As temperatures begin to fall it is important to assure the bees have enough stores or food to last through the winter. However, having a lot of honey in the hive does not necessarily prevent the bees from starving and once the temperatures fall, you cannot feed sugar syrup. The bees will not take cold syrup. And even with 2 to 2 syrup they will not expend the energy and cannot evaporate it sufficiently to be able to use it. In colder weather bees will cluster to keep the queen and any brood warm. They do not keep the entire hive warm. To generate heat, a certain number of bees will put their heads in frames around the cluster and rapidly flex their bodies. These “heater” bees need a lot of energy so they require easy access to food. If the hive is cold they can freeze trying to cross over to other frames to get honey. I’m sure that most of us have seen bees that starved in a hive full of honey. Bees also will not venture very far up to get food in a feeder. At the same time, since heat rises the bees will naturally migrate to the upper parts of the hive to cluster. With that in mind, it is important that you put your winter food directly on the top of the frames.
The food mixture that we use is a recipe developed by master beekeeper Kent Williams.
The actual recipe at the bottom of this blog only has 4 ingredients: sugar, apple cider vinegar, powdered citric acid (available in the canning section of grocery stores) and Honey B Healthy. The sugar supplies the energy. The apple cider vinegar adds moisture, makes the mixture slightly acidic similar to the ph of honey and helps prevent mold. The citric acid begins the inversion process similar to the process bees use to convert nectar to honey. The Honey B Healthy provides essential oils including lemongrass which helps attract the bees to the food.
The mixture will be only slightly moist – barely enough to hold it together and no more. Put a 2-3 inch shim on top of the hive box to give space for the mixtur . Look down into the frames and you should be able to see the cluster. Place a sheet of newspaper directly on top of the frames above the cluster. We use parchment paper but you can use newspaper (color is ok but not the slick sheets). Now scoop enough mixture so it is about two inches thick on the paper. It is not necessary to cover the entire area but you should make sure the entire cluster is covered.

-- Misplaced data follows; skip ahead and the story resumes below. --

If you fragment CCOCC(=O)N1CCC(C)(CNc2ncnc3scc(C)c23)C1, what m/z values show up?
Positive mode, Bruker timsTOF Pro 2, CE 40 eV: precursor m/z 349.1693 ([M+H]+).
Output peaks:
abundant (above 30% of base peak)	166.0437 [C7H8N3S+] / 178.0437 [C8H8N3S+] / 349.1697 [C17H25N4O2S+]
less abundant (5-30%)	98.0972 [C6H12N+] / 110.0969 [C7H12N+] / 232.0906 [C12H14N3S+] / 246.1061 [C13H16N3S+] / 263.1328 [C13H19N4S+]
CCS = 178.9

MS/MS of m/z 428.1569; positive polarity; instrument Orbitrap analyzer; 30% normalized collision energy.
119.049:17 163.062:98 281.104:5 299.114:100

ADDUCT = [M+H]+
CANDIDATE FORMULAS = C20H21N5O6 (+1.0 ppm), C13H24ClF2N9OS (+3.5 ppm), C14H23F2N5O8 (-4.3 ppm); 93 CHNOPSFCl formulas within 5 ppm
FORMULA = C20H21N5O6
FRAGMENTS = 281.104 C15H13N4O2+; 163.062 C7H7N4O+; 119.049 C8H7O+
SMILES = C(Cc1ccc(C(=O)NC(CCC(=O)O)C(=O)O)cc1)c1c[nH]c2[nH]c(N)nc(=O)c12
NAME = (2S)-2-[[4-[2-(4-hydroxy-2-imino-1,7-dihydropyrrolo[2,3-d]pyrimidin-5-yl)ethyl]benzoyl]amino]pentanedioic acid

Next place some form of insulation in or on the top of the shim. The Insulation can be Styrofoam, cardboard, jute, etc. I have used 1/2 inch RMAX which has foil on one side. This helps reflect heat and also keeps the bees from chewing on it. Make sure the insulation is right on top of the food mixture (almost touching). Now place the outer telescoping or migratory cover on top of the insulation. (I use hive top feeders and I leave the empty feeders on the hive for additional insulation.)
In a few days the mixture will become crusty on the top. That is expected. The mixture is hygroscopic so it will help absorb moisture that condenses in the hives. Also since it covers the cluster, there is little chance any condensation would drop on the bees. Our experience is that you don’t need any ventilation above the insulation layer since you want the mixture to absorb the moisture to keep it moist. The bees will consume the
mixture from the bottom. You should check about every three weeks to make sure they still have food. If you are seeing an opening on the top of the food mixture, they have consumed enough underneath so that you should add more. This mixture should carry you through the coldest winter months.
The recipe is:
25 pounds of sugar
1 quart of apple cider vinegar
3 tablespoons of powdered citric acid
3 tablespoons of Honey B Healthy
Add the apple cider vinegar to the sugar and citric acid slowly to prevent the mixture from getting too moist.
You can also scale it to a smaller quantity.
5 Pounds of Sugar
1 cup of apple cider vinegar
2 teaspoons of powdered citric acid
2 teaspoons of Honey B Healthy
Note: Once the queen begins to lay in late winter you should also be prepared to provide some type of pollen patty or pollen substitute in the hive. This mixture provides energy food but if the bees need protein (pollen), they may consume the larvae.